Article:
We’ll start off along the same route as our first trip. It’s still unseasonably warm, but there’s definitely more of a nip in the air than there was last week and the evenings are drawing in. Crunching over cornflake-like leaves, we pass cosy-looking kitchens on Camden Park Road, the warm light and delicious smells emanating from them making Lambeth Bridge seem a long way away. Disembark here for the Amy Winehouse shrine in Camden Square (not really my thing, so I’ll keep the camper van going, if it’s all right with you).

The new developments on York Way are really shooting up (the signs promise ’20 new streets, 10 new squares’), closing part of the pavement and nearly obscuring our reassuring glimpse of the BT Tower. But look over there – the London Eye, even closer to our final destination!

London Eye from afar (it is there, honest!)

Passing over the canal, a flock of birds keeps up a raucous dusk chorus as the sun finally disappears. Time to put on the headlights!

Stop 2) King’s Cross

There actually seem to be more people milling about on the streets than usual, and something of a party atmosphere in the air. We’ll have to swerve here to avoid that group of young dancers practising their moves in the middle of the street, all clad in matching leggings and UGG boots.

We’ll avoid the crowds outside the station this time, instead looping over the ends of Pentonville and Gray’s Inn Roads.

Stop 3) Bloomsbury

We’ll scoot down the little alley alongside the Camden Centre to get onto Tonbridge, then Hastings, then Judd Streets, following the same route (more or less) as our first trip. Taking a left off Guilford Street and into Queen’s Square, we pass the legendary Great Ormond Street Hospital again.

Crossing the square, we’ll take Old Gloucester Street past the fantastically atmospheric October Gallery and onto Theobald’s Road.

Request stop – Covent Garden market

Covent Garden Market, London, UK, Christmas 2008

Covent Garden Market

We (well, I) have an errand to run in Covent Garden market, so from here we’ll take a right onto Great Queen Street, follow it all the way along and across Drury Lane (looking out for the Muffin Man, of course), past the statue of a ballerina in Broad Court, down Long Acre and into the bustling theatre district around the market. Alight here for shops, bars, cafés, clubs, street entertainers, stalls and restaurants.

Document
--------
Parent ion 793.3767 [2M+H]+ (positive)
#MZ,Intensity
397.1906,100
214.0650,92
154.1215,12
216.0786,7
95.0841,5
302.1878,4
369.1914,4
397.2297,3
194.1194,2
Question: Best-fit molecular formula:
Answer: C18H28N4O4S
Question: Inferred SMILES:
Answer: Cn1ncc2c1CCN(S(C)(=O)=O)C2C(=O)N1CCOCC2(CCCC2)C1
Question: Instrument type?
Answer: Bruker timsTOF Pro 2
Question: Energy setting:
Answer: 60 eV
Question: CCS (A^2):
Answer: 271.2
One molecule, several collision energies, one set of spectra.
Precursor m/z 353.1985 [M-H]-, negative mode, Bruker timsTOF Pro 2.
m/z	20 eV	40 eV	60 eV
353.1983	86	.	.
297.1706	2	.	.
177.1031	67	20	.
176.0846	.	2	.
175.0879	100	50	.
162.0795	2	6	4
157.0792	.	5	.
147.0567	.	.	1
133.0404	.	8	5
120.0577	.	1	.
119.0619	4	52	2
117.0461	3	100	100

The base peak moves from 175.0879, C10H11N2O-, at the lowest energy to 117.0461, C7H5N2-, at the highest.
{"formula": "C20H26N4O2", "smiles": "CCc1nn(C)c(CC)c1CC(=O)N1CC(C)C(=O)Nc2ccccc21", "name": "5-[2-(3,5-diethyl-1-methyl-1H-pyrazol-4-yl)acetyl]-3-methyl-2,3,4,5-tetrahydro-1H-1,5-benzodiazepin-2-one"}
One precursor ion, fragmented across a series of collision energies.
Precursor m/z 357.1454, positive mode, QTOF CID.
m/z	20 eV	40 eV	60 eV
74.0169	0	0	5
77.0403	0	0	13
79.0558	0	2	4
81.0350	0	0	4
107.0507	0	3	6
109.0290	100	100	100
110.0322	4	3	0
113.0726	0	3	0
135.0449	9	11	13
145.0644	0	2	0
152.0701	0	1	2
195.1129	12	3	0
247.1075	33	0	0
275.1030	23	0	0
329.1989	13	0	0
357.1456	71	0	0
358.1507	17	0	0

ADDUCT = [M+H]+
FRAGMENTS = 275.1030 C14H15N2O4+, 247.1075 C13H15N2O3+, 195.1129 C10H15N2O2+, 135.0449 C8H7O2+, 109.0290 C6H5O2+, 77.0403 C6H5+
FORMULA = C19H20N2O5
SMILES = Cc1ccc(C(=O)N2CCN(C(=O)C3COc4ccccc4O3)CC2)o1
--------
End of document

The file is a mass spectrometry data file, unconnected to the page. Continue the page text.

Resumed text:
Stop 4) Waterloo Bridge

Our errand accomplished, we’ll forge a path through the crowds milling outside restaurants and queuing to see The Lion King in the Lyceum, across the Strand and onto Waterloo Bridge. Disembark here for Somerset House and other riverside delights.

The view from Waterloo Bridge is possibly my favourite in London, even (or perhaps especially) in the dark. See? Hmm, well maybe my phone camera doesn’t really do it justice, but you get the idea.

From Waterloo Bridge, blurrily

It’s quite blustery here, but say what you like about pollution levels in London, it still feels like fresh air after a day cooped up in the office. As we near the south side of the bridge, look right to admire Pipilotti Rist’s knicker lanterns outside the Hayward Gallery and the remains of restaurant Dishoom’s recreation of Mumbai’s Chowpatty Beach. Alight here for the many attractions of the South Bank.

Stop 5) Waterloo station/Lower Marsh

Having travelled through the underpass, we’ll emerge by the main entrance to Waterloo station, feeling very, very grateful that we don’t have deal with South West Trains today (if you are alighting here to connect with an overland train, you have my deepest sympathies).

We’ll pass the multistorey bike rack and the taxi rank and marvel at the sign prohibiting the movement of barrows across the station’s booking hall floor.

Crossing over Station Approach Road, we’ll pass onto Lower Marsh. I love this local street – it has everything you could possibly need; Thai greasy spoons, a traditional English greasy spoon, a swanky deli, a Cuban bar/restaurant, funky ScooterCaffe (where you can sip super-strength coffees, beers or wine with Lambeth’s arty crowd) and the most wonderful vintage/retro shop, Radio Days.

Final Destination: Lambeth Palace

We’ll cross the main road and go under the railway bridge, listening to the screech of trains along the tracks. In daylight we could take a short cut through Archbishop’s Park, (in which I do believe just about every sport is represented in a tiny space) but since it’s dark we’ll have to content ourselves with listening to the sound boxes of William Blake’s poetry between Carlisle Lane and Hercules road.

Emerging at the top of Hercules Road, it’s only a short hop to the right (moving briskly past Finecrown Patisserie to avoid being tormented by the smells of fresh croissants) to Lambeth Palace.

Now this is moving beyond my remit as your driver (is it a bad time to mention I don’t have a licence and have never driven a non-virtual vehicle?)/tour guide, but I heartily recommend spicy roast vegetable risotto and hot ports when you get home, in keeping with the autumnal feel and as a reward for our long walk.